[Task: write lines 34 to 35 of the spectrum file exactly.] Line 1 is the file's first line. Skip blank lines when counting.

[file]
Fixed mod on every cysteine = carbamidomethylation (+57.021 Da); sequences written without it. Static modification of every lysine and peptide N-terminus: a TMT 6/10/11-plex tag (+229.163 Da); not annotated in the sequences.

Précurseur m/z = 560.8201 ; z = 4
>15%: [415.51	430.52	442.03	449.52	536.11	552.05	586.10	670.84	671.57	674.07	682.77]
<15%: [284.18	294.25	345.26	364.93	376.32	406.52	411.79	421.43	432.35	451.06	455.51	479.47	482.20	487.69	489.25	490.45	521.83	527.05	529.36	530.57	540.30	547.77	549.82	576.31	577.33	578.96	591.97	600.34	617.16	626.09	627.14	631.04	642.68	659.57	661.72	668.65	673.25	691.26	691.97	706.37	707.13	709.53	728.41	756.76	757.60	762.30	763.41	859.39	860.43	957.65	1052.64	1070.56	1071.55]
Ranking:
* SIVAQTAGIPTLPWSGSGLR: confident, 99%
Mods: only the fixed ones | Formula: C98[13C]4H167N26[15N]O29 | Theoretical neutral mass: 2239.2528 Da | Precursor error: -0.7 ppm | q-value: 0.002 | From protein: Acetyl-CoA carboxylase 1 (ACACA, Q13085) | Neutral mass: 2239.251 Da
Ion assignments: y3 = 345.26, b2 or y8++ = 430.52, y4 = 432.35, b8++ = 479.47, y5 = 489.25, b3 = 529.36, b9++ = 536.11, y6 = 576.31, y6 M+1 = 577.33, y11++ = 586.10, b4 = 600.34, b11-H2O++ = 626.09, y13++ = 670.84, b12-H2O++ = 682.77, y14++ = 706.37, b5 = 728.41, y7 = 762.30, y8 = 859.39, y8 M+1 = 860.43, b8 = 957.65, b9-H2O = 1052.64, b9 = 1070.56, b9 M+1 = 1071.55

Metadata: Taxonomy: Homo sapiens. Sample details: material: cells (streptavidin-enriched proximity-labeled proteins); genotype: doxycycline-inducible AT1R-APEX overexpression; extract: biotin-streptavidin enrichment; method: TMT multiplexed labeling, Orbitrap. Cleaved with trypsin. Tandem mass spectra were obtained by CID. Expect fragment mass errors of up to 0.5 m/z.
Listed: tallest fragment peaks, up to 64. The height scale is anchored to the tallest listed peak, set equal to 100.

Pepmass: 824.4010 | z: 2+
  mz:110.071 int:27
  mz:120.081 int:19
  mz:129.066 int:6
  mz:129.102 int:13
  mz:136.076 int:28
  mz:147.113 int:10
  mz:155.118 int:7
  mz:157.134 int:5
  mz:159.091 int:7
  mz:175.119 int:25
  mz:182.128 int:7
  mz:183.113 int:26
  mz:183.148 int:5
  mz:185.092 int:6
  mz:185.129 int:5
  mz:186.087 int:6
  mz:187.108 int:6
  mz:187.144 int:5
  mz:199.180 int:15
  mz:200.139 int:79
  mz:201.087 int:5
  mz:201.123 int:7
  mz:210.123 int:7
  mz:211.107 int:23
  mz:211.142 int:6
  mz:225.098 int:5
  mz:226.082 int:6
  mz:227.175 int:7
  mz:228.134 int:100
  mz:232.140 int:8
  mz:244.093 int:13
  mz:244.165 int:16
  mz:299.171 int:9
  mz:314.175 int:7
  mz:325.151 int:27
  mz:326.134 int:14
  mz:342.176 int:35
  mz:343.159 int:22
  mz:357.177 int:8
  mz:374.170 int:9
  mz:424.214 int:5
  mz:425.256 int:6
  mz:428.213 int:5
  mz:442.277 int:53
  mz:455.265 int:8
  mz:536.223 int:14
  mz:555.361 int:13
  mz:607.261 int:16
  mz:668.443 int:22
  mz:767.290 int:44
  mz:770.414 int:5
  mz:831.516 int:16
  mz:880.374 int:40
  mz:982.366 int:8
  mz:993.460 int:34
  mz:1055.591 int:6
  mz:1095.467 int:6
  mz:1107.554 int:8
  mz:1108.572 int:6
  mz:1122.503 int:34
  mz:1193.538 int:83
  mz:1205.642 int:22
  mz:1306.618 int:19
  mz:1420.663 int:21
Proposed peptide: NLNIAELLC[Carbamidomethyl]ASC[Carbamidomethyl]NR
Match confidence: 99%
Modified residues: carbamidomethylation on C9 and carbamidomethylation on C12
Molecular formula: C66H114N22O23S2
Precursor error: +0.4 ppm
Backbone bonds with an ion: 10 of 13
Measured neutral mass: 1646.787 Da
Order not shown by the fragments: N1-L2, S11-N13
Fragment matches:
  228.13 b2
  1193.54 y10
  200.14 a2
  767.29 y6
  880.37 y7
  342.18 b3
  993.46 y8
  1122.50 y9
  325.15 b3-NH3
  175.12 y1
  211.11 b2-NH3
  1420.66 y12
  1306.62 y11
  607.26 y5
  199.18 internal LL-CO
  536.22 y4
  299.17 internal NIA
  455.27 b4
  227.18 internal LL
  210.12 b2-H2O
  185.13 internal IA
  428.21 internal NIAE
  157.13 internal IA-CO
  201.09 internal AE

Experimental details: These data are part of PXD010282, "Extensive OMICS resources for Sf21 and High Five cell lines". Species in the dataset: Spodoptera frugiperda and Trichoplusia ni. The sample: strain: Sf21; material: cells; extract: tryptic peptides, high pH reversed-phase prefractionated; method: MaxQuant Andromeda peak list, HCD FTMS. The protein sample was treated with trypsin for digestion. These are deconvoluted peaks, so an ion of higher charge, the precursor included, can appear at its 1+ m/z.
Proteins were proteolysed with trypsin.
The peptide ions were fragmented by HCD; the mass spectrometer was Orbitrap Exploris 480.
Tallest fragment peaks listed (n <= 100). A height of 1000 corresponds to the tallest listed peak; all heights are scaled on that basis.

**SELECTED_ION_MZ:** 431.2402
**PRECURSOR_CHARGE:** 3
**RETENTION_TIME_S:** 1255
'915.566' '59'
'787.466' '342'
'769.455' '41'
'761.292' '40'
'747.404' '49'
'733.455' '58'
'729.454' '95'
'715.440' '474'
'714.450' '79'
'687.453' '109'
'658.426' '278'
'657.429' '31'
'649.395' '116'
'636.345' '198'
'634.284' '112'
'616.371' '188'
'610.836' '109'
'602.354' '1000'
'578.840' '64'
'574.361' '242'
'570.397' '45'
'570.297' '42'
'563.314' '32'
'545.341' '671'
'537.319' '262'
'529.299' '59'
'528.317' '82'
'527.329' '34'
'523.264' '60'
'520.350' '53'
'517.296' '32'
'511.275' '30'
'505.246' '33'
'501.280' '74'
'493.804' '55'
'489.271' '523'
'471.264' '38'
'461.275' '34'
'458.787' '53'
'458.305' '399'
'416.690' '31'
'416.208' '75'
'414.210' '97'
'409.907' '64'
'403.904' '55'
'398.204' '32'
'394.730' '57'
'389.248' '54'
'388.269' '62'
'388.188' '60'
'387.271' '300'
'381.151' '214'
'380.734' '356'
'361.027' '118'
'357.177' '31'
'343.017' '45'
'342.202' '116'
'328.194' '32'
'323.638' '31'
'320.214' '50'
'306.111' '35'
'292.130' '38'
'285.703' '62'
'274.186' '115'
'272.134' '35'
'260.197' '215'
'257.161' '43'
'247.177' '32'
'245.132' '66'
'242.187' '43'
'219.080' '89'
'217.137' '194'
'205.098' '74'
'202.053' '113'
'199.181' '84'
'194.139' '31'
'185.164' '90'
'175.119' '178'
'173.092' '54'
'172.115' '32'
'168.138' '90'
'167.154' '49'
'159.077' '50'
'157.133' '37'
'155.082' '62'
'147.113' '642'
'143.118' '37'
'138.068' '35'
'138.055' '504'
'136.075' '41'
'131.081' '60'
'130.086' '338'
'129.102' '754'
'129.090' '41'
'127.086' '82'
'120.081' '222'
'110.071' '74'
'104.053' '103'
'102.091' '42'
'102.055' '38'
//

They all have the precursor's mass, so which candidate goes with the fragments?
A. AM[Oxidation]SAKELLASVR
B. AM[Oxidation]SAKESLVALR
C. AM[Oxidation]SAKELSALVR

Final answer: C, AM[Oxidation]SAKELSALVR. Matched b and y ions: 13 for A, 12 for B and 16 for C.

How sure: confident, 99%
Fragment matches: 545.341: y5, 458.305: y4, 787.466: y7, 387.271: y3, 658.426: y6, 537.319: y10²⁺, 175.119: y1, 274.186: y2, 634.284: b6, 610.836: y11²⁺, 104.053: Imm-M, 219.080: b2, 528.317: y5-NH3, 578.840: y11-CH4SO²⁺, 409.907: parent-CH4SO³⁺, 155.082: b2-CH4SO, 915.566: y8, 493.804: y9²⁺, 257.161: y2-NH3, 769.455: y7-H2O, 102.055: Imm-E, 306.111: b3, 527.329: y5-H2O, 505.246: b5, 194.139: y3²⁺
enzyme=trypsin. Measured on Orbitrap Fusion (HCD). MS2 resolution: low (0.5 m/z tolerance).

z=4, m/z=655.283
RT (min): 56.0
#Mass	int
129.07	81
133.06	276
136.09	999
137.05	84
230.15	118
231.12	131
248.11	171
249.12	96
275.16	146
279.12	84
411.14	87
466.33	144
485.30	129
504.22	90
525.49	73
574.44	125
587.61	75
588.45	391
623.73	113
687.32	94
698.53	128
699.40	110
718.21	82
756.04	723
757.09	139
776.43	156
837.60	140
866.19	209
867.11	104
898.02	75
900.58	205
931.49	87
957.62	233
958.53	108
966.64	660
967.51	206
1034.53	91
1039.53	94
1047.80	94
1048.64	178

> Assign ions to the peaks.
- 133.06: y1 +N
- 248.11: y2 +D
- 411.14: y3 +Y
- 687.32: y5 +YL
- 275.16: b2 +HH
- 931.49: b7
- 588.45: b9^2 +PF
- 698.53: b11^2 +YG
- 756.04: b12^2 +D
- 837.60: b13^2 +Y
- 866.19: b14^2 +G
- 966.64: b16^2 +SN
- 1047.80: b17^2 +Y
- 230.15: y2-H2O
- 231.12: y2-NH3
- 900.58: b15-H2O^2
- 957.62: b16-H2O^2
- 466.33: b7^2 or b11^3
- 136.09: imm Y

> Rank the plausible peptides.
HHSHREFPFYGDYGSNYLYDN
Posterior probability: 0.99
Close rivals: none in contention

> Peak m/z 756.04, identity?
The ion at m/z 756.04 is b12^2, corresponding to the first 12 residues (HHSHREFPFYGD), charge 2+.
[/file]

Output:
  mz:210.123 int:7
  mz:211.107 int:23